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Southern Alberta Section November Webinar: Hwy 3 FPS
November 17, 2020@12:00 pm to 1:00 pm MST
Come learn about the new plan for twinning and freeway-ifying Highway 3 through Crowsnest Pass in southwestern Alberta! This planning study presented many design challenges: rugged terrain, rail tracks, major pipelines, abandoned mines, and a massive field of historic boulders. The recommended plan features roundabouts, wildlife underpasses, lots of cable barrier, and an interim divided 2-lane cross section.
Jack Mason, P.Eng.
Jack came to Calgary from Saskatoon in 2006 to design roads at ISL, and has been doing so ever since. Between 2017 and 2019, he spent many hours day and night on the functional plan for Highway 3. Like most of you, Jack has been working from home lately, but has managed to maintain a regular active commute by biking his daughters to daycare.
Alana is responsible for leading ISL Calgary’s transportation team and was appointed to ISL’s Board of Directors in September 2020. She has been involved with planning studies in both government/owner and consulting roles for over 20 years and was ISL’s PM for the 50+km FPS for twinning and upgrades on Highway 3 through Crowsnest Pass. Alana has spent much of 2020 working at home, learning Google Classroom and various Fortnite Dances, and attempting dog training.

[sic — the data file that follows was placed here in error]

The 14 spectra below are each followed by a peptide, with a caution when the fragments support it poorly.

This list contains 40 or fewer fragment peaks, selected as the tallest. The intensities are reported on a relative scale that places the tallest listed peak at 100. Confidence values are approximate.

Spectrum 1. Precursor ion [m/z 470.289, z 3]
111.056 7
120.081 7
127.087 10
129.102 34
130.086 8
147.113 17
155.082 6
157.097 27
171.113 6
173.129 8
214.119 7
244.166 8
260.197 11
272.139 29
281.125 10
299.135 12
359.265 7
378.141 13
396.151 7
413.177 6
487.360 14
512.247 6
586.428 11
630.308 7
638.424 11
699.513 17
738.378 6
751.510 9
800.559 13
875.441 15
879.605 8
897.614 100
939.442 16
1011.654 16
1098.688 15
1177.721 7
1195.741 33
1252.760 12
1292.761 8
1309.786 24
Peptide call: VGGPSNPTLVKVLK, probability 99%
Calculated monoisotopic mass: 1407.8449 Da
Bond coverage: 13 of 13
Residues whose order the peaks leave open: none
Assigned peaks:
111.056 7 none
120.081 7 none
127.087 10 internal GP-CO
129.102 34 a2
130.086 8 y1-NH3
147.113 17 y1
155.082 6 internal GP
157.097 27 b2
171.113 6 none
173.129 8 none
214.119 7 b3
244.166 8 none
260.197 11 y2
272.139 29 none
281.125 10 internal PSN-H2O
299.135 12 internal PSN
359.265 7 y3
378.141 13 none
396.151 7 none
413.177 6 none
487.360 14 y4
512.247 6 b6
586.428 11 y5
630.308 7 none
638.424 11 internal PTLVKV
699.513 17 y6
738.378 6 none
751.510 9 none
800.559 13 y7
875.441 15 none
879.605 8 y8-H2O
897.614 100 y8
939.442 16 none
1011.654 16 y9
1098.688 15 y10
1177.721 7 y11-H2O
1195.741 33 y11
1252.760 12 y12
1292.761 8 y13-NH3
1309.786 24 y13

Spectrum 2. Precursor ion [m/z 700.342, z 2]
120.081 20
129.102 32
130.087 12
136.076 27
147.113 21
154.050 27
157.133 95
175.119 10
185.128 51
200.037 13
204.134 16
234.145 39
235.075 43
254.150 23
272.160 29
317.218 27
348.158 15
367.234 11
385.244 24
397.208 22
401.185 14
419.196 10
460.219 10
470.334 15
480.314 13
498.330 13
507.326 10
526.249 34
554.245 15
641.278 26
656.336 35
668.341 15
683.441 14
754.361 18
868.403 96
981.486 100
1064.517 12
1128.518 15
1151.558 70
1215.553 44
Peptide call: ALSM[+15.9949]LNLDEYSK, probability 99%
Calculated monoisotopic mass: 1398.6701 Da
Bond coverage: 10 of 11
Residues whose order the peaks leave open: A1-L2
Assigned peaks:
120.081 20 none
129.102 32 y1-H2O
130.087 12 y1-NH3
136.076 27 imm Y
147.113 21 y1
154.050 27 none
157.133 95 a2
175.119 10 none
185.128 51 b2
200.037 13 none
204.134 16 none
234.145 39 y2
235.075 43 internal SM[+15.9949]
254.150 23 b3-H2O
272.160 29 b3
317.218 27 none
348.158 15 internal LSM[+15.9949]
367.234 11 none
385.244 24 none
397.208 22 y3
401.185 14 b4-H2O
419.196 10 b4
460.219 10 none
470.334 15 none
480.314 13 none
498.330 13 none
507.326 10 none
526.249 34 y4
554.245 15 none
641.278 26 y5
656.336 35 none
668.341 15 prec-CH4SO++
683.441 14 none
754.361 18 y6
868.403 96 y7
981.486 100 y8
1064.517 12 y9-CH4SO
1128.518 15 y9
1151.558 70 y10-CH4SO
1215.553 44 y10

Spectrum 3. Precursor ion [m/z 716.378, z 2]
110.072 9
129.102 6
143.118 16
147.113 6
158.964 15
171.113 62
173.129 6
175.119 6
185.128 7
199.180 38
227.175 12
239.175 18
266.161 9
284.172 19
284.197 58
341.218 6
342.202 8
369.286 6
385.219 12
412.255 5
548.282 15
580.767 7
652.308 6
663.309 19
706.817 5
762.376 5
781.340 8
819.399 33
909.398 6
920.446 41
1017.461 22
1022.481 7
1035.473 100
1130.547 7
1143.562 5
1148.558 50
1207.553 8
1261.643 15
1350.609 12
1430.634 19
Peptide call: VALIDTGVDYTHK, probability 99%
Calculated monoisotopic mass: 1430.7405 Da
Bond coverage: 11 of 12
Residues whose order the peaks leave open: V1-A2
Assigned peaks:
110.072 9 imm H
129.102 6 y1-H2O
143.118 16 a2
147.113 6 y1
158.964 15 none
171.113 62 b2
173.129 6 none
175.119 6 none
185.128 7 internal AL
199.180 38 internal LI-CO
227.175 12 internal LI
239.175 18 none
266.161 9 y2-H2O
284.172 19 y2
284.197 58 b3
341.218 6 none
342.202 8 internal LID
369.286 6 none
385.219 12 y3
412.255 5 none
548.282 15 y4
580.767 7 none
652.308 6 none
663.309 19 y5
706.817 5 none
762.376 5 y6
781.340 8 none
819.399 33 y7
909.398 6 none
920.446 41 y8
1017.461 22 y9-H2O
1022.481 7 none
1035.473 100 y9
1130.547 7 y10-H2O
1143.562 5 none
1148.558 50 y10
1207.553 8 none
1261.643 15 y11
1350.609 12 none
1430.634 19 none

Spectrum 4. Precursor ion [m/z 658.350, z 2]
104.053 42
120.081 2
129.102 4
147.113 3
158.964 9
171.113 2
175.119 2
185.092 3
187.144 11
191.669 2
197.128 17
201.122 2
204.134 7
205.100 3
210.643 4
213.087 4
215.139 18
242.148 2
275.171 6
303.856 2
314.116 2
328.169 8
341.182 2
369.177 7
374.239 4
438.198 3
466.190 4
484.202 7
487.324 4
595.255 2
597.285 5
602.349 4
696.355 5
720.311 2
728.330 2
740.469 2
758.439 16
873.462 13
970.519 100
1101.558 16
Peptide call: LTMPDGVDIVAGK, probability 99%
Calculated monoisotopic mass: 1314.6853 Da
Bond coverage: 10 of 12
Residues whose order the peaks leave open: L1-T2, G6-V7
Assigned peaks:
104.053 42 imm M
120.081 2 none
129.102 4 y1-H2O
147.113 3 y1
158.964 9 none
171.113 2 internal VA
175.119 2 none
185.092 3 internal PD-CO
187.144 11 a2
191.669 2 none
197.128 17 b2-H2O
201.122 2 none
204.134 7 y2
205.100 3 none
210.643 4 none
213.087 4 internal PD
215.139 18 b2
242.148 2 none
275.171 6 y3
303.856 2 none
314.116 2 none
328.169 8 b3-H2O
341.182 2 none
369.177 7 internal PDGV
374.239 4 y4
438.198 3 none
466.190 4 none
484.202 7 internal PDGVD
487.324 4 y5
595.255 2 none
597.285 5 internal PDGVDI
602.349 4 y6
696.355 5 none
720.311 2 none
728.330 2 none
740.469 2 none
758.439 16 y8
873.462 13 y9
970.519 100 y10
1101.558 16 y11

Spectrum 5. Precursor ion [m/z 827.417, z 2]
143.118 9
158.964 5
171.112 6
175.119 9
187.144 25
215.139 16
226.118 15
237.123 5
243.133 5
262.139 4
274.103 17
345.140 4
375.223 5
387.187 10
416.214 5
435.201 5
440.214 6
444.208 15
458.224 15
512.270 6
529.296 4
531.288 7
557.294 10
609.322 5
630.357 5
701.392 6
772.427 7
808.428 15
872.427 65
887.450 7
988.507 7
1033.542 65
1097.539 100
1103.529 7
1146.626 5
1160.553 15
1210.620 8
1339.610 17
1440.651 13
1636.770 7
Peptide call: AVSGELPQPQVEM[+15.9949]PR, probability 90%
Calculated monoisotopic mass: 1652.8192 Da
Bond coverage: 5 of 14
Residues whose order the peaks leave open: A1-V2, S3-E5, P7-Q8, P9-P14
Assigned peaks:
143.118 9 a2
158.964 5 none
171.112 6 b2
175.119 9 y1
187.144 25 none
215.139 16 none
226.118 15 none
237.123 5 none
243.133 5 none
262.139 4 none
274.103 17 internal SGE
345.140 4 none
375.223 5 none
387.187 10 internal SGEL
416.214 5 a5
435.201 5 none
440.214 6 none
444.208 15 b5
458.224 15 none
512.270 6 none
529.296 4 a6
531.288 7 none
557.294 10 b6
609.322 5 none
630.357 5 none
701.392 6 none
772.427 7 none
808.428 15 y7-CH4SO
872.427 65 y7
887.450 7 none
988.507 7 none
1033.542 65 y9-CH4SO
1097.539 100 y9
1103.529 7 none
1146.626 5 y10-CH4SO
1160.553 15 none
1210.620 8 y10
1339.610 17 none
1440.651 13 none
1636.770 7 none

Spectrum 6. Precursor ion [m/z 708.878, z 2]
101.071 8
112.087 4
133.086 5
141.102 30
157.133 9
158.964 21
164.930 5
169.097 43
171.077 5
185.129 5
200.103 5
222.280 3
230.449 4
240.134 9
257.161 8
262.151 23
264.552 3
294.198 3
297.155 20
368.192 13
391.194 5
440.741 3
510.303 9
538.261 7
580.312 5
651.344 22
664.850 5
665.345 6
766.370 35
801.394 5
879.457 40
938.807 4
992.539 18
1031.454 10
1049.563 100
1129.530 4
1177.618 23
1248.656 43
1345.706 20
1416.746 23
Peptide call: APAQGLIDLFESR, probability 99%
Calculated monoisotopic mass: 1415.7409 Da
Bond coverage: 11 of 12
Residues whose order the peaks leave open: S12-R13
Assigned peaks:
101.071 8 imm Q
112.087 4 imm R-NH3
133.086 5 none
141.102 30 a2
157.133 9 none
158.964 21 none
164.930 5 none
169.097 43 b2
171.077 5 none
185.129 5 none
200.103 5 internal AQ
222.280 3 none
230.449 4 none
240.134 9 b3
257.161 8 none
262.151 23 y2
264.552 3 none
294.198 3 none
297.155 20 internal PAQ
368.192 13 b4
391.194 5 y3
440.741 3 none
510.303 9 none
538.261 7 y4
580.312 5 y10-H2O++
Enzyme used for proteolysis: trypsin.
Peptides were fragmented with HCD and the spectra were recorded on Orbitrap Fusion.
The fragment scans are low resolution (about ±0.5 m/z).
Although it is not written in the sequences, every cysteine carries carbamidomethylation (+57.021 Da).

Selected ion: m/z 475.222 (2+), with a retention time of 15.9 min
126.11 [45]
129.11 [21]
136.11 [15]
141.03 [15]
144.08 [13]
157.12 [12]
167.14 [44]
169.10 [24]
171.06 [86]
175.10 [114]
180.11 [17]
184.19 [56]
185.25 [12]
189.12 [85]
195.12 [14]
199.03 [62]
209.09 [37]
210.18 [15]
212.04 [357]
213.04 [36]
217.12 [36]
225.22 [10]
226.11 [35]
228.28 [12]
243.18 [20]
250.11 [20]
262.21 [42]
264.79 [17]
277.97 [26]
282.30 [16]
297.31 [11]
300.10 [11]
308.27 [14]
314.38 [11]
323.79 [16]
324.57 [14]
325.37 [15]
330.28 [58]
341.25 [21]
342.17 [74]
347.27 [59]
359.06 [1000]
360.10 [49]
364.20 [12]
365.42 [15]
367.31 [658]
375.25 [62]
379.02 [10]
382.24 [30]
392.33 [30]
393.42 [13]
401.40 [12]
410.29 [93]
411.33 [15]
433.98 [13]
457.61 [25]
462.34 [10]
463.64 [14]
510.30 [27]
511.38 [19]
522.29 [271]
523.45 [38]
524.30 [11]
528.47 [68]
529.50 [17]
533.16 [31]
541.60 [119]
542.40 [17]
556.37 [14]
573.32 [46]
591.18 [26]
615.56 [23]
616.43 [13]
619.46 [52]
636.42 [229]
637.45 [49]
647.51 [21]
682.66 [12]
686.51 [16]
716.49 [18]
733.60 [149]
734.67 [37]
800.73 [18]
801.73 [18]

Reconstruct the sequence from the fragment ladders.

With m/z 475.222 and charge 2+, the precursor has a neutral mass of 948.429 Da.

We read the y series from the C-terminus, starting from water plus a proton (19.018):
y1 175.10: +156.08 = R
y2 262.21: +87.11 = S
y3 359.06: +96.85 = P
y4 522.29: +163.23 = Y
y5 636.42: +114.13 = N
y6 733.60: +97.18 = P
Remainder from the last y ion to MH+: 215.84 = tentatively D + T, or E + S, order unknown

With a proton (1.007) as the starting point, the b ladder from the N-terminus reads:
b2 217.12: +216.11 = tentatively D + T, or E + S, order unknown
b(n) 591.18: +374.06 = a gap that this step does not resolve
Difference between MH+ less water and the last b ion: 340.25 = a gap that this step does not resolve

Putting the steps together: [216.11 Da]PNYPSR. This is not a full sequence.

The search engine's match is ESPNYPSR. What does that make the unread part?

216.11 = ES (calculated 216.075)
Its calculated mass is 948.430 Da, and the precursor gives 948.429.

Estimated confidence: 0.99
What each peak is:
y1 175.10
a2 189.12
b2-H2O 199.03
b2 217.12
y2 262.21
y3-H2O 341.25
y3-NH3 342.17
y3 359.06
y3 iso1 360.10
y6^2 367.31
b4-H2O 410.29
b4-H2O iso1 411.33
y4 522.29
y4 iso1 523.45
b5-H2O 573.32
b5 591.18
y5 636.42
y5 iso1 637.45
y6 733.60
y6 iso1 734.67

A comprehensive planning study of Highway 3 was conducted in southwestern Alberta, between Pincher Creek and Crowsnest Pass. Over nearly 3 years, ISL developed a plan for twinning and eventual freeway-ification of the 2-lane highway for the entirety of the 50km-long project area. Main objectives of the study included:
- Identify the right of-way needed for the ultimate highway and interchanges
- Create an interim plan for twinning the highway, and managing access to it
- Conduct a study of animal vehicle collisions in the corridor, and develop interim and ultimate plans to promote safe wildlife movement across the highway
- Conduct a review of historical resources along the corridor, and develop the highway plan to minimize impact to them
- Engage and consult local officials and residents on the plan, ensuring the recommended plan meets their expectations, and Alberta Transportation’s requirements.
Previous studies of the area identified the need for the highway to be diverted around the town of Coleman (part of the Municipality of Crowsnest Pass). This study developed a design for the realignment that balances the needs of local and regional stakeholders. Key constraints in this section included steep and rocky terrain, major high-pressure pipelines, the CP Rail tracks, the Crowsnest River and a significant wetland.
The highway right-of-way is also constrained by development and terrain for a long stretch of the project area, most notably by the Frank Slide debris field and associated historical sites. The debris field is a large area of loose boulders, from the collapse of Turtle Mountain in 1903. These constraints led to a series of design decisions that take the local context and stakeholder interests into account.
This presentation will focus on the unique constraints presented in this project, and discuss the many design decisions that coalesced to form the recommended plan.